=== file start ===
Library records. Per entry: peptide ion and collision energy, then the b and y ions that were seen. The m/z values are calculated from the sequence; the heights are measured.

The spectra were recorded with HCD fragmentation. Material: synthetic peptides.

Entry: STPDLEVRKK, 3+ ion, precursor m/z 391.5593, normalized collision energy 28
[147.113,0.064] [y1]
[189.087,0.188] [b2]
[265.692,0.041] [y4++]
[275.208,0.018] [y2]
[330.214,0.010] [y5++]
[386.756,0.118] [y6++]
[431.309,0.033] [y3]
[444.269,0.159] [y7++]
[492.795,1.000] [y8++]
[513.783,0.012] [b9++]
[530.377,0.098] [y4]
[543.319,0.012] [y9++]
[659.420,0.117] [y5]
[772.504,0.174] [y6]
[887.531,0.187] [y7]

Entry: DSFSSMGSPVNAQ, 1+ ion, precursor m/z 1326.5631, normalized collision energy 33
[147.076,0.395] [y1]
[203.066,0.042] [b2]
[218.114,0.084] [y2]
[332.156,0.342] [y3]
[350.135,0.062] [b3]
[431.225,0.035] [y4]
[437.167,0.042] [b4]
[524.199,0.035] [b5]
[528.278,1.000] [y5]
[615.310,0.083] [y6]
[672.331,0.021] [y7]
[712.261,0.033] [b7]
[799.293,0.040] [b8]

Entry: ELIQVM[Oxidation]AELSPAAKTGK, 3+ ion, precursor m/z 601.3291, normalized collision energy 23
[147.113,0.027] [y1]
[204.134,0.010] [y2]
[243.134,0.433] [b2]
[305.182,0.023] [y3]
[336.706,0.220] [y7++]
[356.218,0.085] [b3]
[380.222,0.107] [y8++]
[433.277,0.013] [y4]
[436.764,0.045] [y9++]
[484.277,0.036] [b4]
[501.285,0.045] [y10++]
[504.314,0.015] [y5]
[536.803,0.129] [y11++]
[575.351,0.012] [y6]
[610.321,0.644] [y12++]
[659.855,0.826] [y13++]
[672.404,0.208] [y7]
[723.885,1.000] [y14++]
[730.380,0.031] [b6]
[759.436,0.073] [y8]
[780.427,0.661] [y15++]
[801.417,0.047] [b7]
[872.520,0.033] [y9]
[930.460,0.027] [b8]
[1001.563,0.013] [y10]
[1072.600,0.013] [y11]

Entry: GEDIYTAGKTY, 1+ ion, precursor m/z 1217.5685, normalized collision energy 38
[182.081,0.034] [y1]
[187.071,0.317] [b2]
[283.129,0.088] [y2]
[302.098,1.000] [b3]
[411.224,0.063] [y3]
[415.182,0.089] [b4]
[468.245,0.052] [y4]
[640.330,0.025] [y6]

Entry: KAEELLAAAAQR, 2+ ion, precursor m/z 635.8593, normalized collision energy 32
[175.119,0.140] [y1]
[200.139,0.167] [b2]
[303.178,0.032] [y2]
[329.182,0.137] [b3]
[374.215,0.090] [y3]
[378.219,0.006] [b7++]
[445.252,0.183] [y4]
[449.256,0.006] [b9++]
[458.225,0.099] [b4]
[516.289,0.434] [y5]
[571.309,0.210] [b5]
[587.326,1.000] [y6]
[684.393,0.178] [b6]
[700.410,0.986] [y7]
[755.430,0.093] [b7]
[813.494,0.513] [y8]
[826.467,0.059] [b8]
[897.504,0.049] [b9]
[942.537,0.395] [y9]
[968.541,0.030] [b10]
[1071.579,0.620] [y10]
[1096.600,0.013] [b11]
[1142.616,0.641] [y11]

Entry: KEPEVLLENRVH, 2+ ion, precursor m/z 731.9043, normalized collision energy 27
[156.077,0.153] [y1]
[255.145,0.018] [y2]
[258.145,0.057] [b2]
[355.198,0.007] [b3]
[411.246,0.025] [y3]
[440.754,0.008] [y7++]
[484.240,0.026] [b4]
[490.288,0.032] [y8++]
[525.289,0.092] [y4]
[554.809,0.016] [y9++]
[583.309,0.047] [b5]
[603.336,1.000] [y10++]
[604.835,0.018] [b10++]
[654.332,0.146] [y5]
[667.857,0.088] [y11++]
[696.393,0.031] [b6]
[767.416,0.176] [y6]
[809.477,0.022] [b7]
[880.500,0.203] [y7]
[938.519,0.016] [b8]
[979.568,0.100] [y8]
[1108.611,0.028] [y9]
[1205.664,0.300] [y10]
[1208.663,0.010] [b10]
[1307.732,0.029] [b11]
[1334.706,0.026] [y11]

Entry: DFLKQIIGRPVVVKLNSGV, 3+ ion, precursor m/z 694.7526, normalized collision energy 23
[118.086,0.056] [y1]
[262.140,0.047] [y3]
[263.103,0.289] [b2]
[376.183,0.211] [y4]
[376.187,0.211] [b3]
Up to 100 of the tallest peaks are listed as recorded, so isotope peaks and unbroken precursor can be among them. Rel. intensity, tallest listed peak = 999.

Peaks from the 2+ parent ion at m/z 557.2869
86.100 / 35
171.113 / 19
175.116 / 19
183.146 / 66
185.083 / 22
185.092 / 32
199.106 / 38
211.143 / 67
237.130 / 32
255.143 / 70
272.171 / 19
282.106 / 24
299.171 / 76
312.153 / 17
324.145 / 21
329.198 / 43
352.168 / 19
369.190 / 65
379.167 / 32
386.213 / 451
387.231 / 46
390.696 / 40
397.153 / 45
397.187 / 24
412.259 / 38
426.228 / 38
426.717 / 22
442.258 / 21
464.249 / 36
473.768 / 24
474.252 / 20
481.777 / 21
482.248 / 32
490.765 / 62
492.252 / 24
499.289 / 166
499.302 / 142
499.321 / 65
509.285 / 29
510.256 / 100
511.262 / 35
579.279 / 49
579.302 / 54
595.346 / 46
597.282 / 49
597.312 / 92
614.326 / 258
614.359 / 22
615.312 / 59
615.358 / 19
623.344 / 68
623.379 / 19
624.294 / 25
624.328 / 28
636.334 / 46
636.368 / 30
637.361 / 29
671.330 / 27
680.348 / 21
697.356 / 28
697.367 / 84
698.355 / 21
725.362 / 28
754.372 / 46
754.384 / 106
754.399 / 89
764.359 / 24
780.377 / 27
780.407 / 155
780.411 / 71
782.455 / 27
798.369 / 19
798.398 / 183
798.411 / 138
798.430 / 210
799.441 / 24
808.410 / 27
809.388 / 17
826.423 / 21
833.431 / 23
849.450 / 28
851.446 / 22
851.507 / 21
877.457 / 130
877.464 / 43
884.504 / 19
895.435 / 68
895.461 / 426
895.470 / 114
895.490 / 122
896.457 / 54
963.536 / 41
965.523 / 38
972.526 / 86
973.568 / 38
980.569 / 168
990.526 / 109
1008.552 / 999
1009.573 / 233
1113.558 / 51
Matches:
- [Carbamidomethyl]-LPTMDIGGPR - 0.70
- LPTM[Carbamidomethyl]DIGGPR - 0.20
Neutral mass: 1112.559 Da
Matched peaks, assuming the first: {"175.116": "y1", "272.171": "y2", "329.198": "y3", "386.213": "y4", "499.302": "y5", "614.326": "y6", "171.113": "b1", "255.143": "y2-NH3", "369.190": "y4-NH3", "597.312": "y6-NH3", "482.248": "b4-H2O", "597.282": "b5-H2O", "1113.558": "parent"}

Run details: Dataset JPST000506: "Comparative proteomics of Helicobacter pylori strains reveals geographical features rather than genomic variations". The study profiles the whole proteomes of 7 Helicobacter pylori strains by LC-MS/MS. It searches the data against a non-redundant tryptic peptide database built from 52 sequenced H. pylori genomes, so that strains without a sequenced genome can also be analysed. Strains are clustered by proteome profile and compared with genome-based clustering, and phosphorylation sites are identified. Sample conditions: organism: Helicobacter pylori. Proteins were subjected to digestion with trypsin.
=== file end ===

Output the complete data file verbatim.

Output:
Library records. Per entry: peptide ion and collision energy, then the b and y ions that were seen. The m/z values are calculated from the sequence; the heights are measured.

The spectra were recorded with HCD fragmentation. Material: synthetic peptides.

Entry: STPDLEVRKK, 3+ ion, precursor m/z 391.5593, normalized collision energy 28
[147.113,0.064] [y1]
[189.087,0.188] [b2]
[265.692,0.041] [y4++]
[275.208,0.018] [y2]
[330.214,0.010] [y5++]
[386.756,0.118] [y6++]
[431.309,0.033] [y3]
[444.269,0.159] [y7++]
[492.795,1.000] [y8++]
[513.783,0.012] [b9++]
[530.377,0.098] [y4]
[543.319,0.012] [y9++]
[659.420,0.117] [y5]
[772.504,0.174] [y6]
[887.531,0.187] [y7]

Entry: DSFSSMGSPVNAQ, 1+ ion, precursor m/z 1326.5631, normalized collision energy 33
[147.076,0.395] [y1]
[203.066,0.042] [b2]
[218.114,0.084] [y2]
[332.156,0.342] [y3]
[350.135,0.062] [b3]
[431.225,0.035] [y4]
[437.167,0.042] [b4]
[524.199,0.035] [b5]
[528.278,1.000] [y5]
[615.310,0.083] [y6]
[672.331,0.021] [y7]
[712.261,0.033] [b7]
[799.293,0.040] [b8]

Entry: ELIQVM[Oxidation]AELSPAAKTGK, 3+ ion, precursor m/z 601.3291, normalized collision energy 23
[147.113,0.027] [y1]
[204.134,0.010] [y2]
[243.134,0.433] [b2]
[305.182,0.023] [y3]
[336.706,0.220] [y7++]
[356.218,0.085] [b3]
[380.222,0.107] [y8++]
[433.277,0.013] [y4]
[436.764,0.045] [y9++]
[484.277,0.036] [b4]
[501.285,0.045] [y10++]
[504.314,0.015] [y5]
[536.803,0.129] [y11++]
[575.351,0.012] [y6]
[610.321,0.644] [y12++]
[659.855,0.826] [y13++]
[672.404,0.208] [y7]
[723.885,1.000] [y14++]
[730.380,0.031] [b6]
[759.436,0.073] [y8]
[780.427,0.661] [y15++]
[801.417,0.047] [b7]
[872.520,0.033] [y9]
[930.460,0.027] [b8]
[1001.563,0.013] [y10]
[1072.600,0.013] [y11]

Entry: GEDIYTAGKTY, 1+ ion, precursor m/z 1217.5685, normalized collision energy 38
[182.081,0.034] [y1]
[187.071,0.317] [b2]
[283.129,0.088] [y2]
[302.098,1.000] [b3]
[411.224,0.063] [y3]
[415.182,0.089] [b4]
[468.245,0.052] [y4]
[640.330,0.025] [y6]

Entry: KAEELLAAAAQR, 2+ ion, precursor m/z 635.8593, normalized collision energy 32
[175.119,0.140] [y1]
[200.139,0.167] [b2]
[303.178,0.032] [y2]
[329.182,0.137] [b3]
[374.215,0.090] [y3]
[378.219,0.006] [b7++]
[445.252,0.183] [y4]
[449.256,0.006] [b9++]
[458.225,0.099] [b4]
[516.289,0.434] [y5]
[571.309,0.210] [b5]
[587.326,1.000] [y6]
[684.393,0.178] [b6]
[700.410,0.986] [y7]
[755.430,0.093] [b7]
[813.494,0.513] [y8]
[826.467,0.059] [b8]
[897.504,0.049] [b9]
[942.537,0.395] [y9]
[968.541,0.030] [b10]
[1071.579,0.620] [y10]
[1096.600,0.013] [b11]
[1142.616,0.641] [y11]

Entry: KEPEVLLENRVH, 2+ ion, precursor m/z 731.9043, normalized collision energy 27
[156.077,0.153] [y1]
[255.145,0.018] [y2]
[258.145,0.057] [b2]
[355.198,0.007] [b3]
[411.246,0.025] [y3]
[440.754,0.008] [y7++]
[484.240,0.026] [b4]
[490.288,0.032] [y8++]
[525.289,0.092] [y4]
[554.809,0.016] [y9++]
[583.309,0.047] [b5]
[603.336,1.000] [y10++]
[604.835,0.018] [b10++]
[654.332,0.146] [y5]
[667.857,0.088] [y11++]
[696.393,0.031] [b6]
[767.416,0.176] [y6]
[809.477,0.022] [b7]
[880.500,0.203] [y7]
[938.519,0.016] [b8]
[979.568,0.100] [y8]
[1108.611,0.028] [y9]
[1205.664,0.300] [y10]
[1208.663,0.010] [b10]
[1307.732,0.029] [b11]
[1334.706,0.026] [y11]

Entry: DFLKQIIGRPVVVKLNSGV, 3+ ion, precursor m/z 694.7526, normalized collision energy 23
[118.086,0.056] [y1]
[262.140,0.047] [y3]
[263.103,0.289] [b2]
[376.183,0.211] [y4]
[376.187,0.211] [b3]
Up to 100 of the tallest peaks are listed as recorded, so isotope peaks and unbroken precursor can be among them. Rel. intensity, tallest listed peak = 999.

Peaks from the 2+ parent ion at m/z 557.2869
86.100 / 35
171.113 / 19
175.116 / 19
183.146 / 66
185.083 / 22
185.092 / 32
199.106 / 38
211.143 / 67
237.130 / 32
255.143 / 70
272.171 / 19
282.106 / 24
299.171 / 76
312.153 / 17
324.145 / 21
329.198 / 43
352.168 / 19
369.190 / 65
379.167 / 32
386.213 / 451
387.231 / 46
390.696 / 40
397.153 / 45
397.187 / 24
412.259 / 38
426.228 / 38
426.717 / 22
442.258 / 21
464.249 / 36
473.768 / 24
474.252 / 20
481.777 / 21
482.248 / 32
490.765 / 62
492.252 / 24
499.289 / 166
499.302 / 142
499.321 / 65
509.285 / 29
510.256 / 100
511.262 / 35
579.279 / 49
579.302 / 54
595.346 / 46
597.282 / 49
597.312 / 92
614.326 / 258
614.359 / 22
615.312 / 59
615.358 / 19
623.344 / 68
623.379 / 19
624.294 / 25
624.328 / 28
636.334 / 46
636.368 / 30
637.361 / 29
671.330 / 27
680.348 / 21
697.356 / 28
697.367 / 84
698.355 / 21
725.362 / 28
754.372 / 46
754.384 / 106
754.399 / 89
764.359 / 24
780.377 / 27
780.407 / 155
780.411 / 71
782.455 / 27
798.369 / 19
798.398 / 183
798.411 / 138
798.430 / 210
799.441 / 24
808.410 / 27
809.388 / 17
826.423 / 21
833.431 / 23
849.450 / 28
851.446 / 22
851.507 / 21
877.457 / 130
877.464 / 43
884.504 / 19
895.435 / 68
895.461 / 426
895.470 / 114
895.490 / 122
896.457 / 54
963.536 / 41
965.523 / 38
972.526 / 86
973.568 / 38
980.569 / 168
990.526 / 109
1008.552 / 999
1009.573 / 233
1113.558 / 51
Matches:
- [Carbamidomethyl]-LPTMDIGGPR - 0.70
- LPTM[Carbamidomethyl]DIGGPR - 0.20
Neutral mass: 1112.559 Da
Matched peaks, assuming the first: {"175.116": "y1", "272.171": "y2", "329.198": "y3", "386.213": "y4", "499.302": "y5", "614.326": "y6", "171.113": "b1", "255.143": "y2-NH3", "369.190": "y4-NH3", "597.312": "y6-NH3", "482.248": "b4-H2O", "597.282": "b5-H2O", "1113.558": "parent"}

Run details: Dataset JPST000506: "Comparative proteomics of Helicobacter pylori strains reveals geographical features rather than genomic variations". The study profiles the whole proteomes of 7 Helicobacter pylori strains by LC-MS/MS. It searches the data against a non-redundant tryptic peptide database built from 52 sequenced H. pylori genomes, so that strains without a sequenced genome can also be analysed. Strains are clustered by proteome profile and compared with genome-based clustering, and phosphorylation sites are identified. Sample conditions: organism: Helicobacter pylori. Proteins were subjected to digestion with trypsin.